Williams County, North Dakota facts for kids
|Williams County, North Dakota|
Location in the state of North Dakota
North Dakota's location in the U.S.
|Founded||December 8, 1891|
2,148 sq mi (5,563 km²)
2,077 sq mi (5,379 km²)
70 sq mi (181 km²), 3.3%
11/sq mi (4/km²)
|Time zone||Central: UTC-6/-5|
Williams County is a county located in the U.S. state of North Dakota. As of the 2010 census, the population was 22,398. Its county seat is Williston. Between 2010 and 2015, according to Census Bureau estimates, it was the second-fastest growing county in the United States, trailing only neighboring McKenzie County, to its south.
The Williston Micropolitan Statistical Area includes all of Williams County. The Micropolitan Statistical Area is the fastest-growing Primary Statistical Area, growing 57.6% in population from 2010 to 2015.
In 2014, Williams County had the lowest percentage of unemployed people of any county in the United States, at 1.2 percent.
There have been two Williams counties in the history of North Dakota. The first, created in 1873, was located south of the Missouri River near where Dunn and Mercer counties are today. The second Williams County was established by the 1891 state legislature and consists of the contemporary Williams and Divide counties. The name comes from Erastus Appelman Williams, an early politician from Bismarck who served in both the territorial and state legislatures. The county government was first organized on December 8, 1891; Williston has always been the county seat.
According to the U.S. Census Bureau, the county has a total area of 2,148 square miles (5,560 km2), of which 2,077 square miles (5,380 km2) is land and 70 square miles (180 km2) (3.3%) is water. It is the fourth-largest county in North Dakota by area.
Lake Sakakawea, a reservoir on the Missouri River, is situated on the southern boundary of the county. Little Muddy Creek is entirely within Williams County. The confluence of the Yellowstone River with the Missouri is west of Williston.
The Fort Union Trading Post National Historic Site is located in Williams County along the Missouri River on the Montana border.
Williams County is one of several western North Dakota counties with significant exposure to the Bakken formation in the Williston Basin.
- Divide County (north)
- Burke County (northeast)
- Mountrail County (east)
- McKenzie County (south)
- Roosevelt County, Montana (southwest)
- Sheridan County, Montana (west)
- US 2
- US 85
- ND 40
- ND 50
- ND 1804
National protected areas
- Fort Union Trading Post National Historic Site (part)
- Lake Zahl National Wildlife Refuge
|U.S. Decennial Census
As of the census of 2000, there were 19,761 people, 8,095 households, and 5,261 families residing in the county. The population density was 10 people per square mile (4/km²). There were 9,680 housing units at an average density of 5 per square mile (2/km²). The racial makeup of the county was 92.95% White, 0.12% Black or African American, 4.40% Native American, 0.18% Asian, 0.01% Pacific Islander, 0.14% from other races, and 2.21% from two or more races. 0.94% of the population were Hispanic or Latino of any race. 48.3% were of Norwegian and 22.0% German ancestry.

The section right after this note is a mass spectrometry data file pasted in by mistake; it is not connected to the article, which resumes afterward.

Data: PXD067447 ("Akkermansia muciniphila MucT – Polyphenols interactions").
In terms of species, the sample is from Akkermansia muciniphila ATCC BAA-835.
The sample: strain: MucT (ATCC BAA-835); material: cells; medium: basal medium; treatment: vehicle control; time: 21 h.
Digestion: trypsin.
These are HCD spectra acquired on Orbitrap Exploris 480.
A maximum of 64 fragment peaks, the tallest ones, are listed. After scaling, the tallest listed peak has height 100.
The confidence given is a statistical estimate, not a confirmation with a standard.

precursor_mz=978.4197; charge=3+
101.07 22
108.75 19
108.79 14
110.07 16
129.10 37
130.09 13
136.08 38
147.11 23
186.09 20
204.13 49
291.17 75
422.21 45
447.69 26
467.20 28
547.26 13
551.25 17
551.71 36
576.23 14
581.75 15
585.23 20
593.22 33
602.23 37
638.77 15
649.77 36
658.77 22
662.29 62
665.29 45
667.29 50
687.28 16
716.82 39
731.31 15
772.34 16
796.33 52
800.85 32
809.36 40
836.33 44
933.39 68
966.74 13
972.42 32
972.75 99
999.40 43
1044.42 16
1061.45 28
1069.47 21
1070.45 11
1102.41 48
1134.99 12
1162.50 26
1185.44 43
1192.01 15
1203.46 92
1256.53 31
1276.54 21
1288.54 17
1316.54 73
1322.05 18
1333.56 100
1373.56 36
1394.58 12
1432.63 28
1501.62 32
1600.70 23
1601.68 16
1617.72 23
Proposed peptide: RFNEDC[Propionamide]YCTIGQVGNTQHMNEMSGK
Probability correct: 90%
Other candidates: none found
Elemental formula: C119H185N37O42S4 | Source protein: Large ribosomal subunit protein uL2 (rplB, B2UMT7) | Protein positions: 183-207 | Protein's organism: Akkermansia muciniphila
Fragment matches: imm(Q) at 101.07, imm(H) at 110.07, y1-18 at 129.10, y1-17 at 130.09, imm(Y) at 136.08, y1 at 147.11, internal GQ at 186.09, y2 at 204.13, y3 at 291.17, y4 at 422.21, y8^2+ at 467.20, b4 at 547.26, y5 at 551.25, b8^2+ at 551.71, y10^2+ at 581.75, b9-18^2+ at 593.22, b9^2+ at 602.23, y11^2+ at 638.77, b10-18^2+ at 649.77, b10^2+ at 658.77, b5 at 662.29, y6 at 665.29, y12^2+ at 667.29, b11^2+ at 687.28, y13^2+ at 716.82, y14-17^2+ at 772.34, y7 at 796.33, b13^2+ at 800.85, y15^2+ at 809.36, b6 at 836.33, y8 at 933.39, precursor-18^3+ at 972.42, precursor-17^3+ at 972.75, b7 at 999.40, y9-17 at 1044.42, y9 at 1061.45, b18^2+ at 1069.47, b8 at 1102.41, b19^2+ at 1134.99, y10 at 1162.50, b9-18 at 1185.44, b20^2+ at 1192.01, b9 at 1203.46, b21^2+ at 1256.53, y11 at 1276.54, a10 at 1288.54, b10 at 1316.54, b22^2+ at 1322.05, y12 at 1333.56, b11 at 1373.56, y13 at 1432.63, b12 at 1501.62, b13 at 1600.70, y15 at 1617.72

There were 8,095 households out of which 31.2% had children under the age of 18 living with them, 53.3% were married couples living together, 8.8% had a female householder with no husband present, and 35.0% were non-families. Of all households 30.9% were made up of individuals and 13.1% had someone living alone who was 65 years of age or older. The average household size was 2.38 and the average family size was 2.99.
In the county, the population was spread out with 26.2% under the age of 18, 7.80% from 18 to 24, 25.5% from 25 to 44, 24.0% from 45 to 64, and 16.5% who were 65 years of age or older. The median age was 40 years. For every 100 females there were 96.2 males. For every 100 females age 18 and over, there were 93.6 males.
The median income for a household in the county was $31,491, and the median income for a family was $39,065. Males had a median income of $29,884 versus $19,329 for females. The per capita income for the county was $16,763. About 9.6% of families and 11.9% of the population were below the poverty line, including 16.5% of those under age 18 and 8.1% of those age 65 or over.
As of the 2010 United States Census, there were 22,398 people, 9,293 households, and 5,746 families residing in the county. The population density was 10.8 inhabitants per square mile (4.2/km2). There were 10,464 housing units at an average density of 5.0 per square mile (1.9/km2). The racial makeup of the county was 92.1% white, 4.0% American Indian, 0.4% Asian, 0.3% black or African American, 0.3% from other races, and 2.9% from two or more races. Those of Hispanic or Latino origin made up 1.9% of the population. In terms of ancestry,
Of the 9,293 households, 28.5% had children under the age of 18 living with them, 49.8% were married couples living together, 7.7% had a female householder with no husband present, 38.2% were non-families, and 31.5% of all households were made up of individuals. The average household size was 2.35 and the average family size was 2.95. The median age was 39.0 years.
The median income for a household in the county was $55,396 and the median income for a family was $67,875. Males had a median income of $50,735 versus $27,071 for females. The per capita income for the county was $29,153. About 4.7% of families and 8.7% of the population were below the poverty line, including 9.7% of those under age 18 and 10.4% of those age 65 or over.
- Barr Butte
- Big Meadow
- Big Stone
- Blue Ridge
- Bull Butte
- Cow Creek
- Dry Fork
- East Fork
- Golden Valley
- Good Luck
- Missouri Ridge
- New Home
- Pleasant Valley
- Rock Island
- Round Prairie
- Sauk Valley
- South Meadow
- Stony Creek
- Twelve Mile
- West Bank
Williams County, North Dakota Facts for Kids. Kiddle Encyclopedia.